Your prescription drives everything we do for you, as an optician. It steers us through which lens design might be best for you, which frame is suitable for you, and when you should wear your glasses. But, we often make assumptions in our field, that you understand what the numbers and terms mean. I’m hoping to clear the air and help you understand what it all means.
Demystifying the Mystery
The names used for the different parts of the prescription can be confusing to the uninitiated but, there is no need to be afraid or confused, with a little bit of tender guidance. The terms can actually be quite self-explanatory, once you have a grounding in some basic facts about how lenses work. In the end, it all comes down to how Light is bent by the shape of the lens, and how this corrects for the wrong shape of your eye.
Basically it all comes down to correcting the fact that an eye that needs glasses is the wrong shape. We put a prescription lens in front of the eye to help bend the light towards the correct path.
If you are corrected for Myopia, or nearsightedness, you wear a “minus” power lens. This indicates that your lens is concave (i.e. relatively flat on the front surface and steeply curved on the inside surface). This means, in practical terms, that your lens will be thickest on the outside edge.
Conversely, if you are corrected for Hyperopia, or farsightedness, you wear a “plus” power lens, indicating that your lens is convex (i.e. relatively steeper curve on the front surface of lens than on the inside surface). This means, in practical terms, that your lens will be thickest right in front of your eye.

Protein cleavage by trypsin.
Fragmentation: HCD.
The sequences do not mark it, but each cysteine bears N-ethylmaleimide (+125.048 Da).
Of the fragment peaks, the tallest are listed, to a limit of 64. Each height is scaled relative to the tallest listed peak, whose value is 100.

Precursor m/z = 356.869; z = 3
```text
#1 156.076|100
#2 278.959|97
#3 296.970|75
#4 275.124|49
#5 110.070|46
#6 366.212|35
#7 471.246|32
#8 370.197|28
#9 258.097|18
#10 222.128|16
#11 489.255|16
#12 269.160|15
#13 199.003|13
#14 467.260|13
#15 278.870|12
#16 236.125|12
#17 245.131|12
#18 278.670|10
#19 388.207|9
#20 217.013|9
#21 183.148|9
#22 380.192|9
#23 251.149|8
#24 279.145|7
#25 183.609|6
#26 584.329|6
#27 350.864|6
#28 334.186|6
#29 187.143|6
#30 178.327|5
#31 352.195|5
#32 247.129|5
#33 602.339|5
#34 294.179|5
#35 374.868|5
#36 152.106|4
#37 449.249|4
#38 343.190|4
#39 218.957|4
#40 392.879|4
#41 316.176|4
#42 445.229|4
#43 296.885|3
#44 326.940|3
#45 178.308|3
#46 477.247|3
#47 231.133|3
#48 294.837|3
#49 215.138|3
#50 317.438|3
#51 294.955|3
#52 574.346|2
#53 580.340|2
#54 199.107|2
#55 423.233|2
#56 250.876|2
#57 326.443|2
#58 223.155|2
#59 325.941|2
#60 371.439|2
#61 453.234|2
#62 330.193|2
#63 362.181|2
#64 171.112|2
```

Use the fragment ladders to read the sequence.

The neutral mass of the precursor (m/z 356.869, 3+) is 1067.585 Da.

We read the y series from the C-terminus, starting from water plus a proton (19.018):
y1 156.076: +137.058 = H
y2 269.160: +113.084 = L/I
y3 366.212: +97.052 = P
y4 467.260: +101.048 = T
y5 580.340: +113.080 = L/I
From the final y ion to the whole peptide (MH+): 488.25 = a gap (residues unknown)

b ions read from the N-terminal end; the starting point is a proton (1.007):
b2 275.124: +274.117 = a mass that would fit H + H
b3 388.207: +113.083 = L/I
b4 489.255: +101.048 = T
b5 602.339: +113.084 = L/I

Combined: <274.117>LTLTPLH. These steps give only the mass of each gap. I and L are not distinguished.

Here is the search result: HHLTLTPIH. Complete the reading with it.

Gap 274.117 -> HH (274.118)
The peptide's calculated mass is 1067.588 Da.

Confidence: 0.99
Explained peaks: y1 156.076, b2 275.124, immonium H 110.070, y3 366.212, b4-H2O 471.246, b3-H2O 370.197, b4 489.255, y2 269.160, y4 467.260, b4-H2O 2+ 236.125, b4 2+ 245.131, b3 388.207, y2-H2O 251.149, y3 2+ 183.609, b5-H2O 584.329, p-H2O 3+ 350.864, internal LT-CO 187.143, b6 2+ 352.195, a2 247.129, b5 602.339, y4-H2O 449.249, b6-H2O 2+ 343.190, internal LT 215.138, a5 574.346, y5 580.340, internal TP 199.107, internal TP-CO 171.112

The Confusing Part
Astigamtism takes a little more time to explain, so bear with me. Astigmatism, is essentially a lack of roundness to the eye. The eye is more egg, or football, shaped than someone who has good vision. But this is where it gets a little complicated. Think of it, more like the egg is standing on it’s end, rather than laying on a counter like you’re used to seeing them. It’s oblong, vertically, rather than horizontally.
This lack of roundess to the eye is corrected with Cylinder. Cylinder is actually rather self-explanatory. A cylindrical lens is exactly that, a lens that is made by taking the side of a cylinder, rather than a end/sphere. This also explains the final column in your prescription. A cylinder can be set on different angles to correct for which angle your egg-shaped eye is standing on. So your astigmatism correction is both the Cylinder AND Axis. This explains the most common components of a Single Vision Prescription. There are other components, but I will save them for an addendum very soon.
I hope after this brief explanation of the three basic componenets of your prescription has helped you understand the basics of why we choose the frames we do for you, and how we can help make sure your glasses can look as good as possible.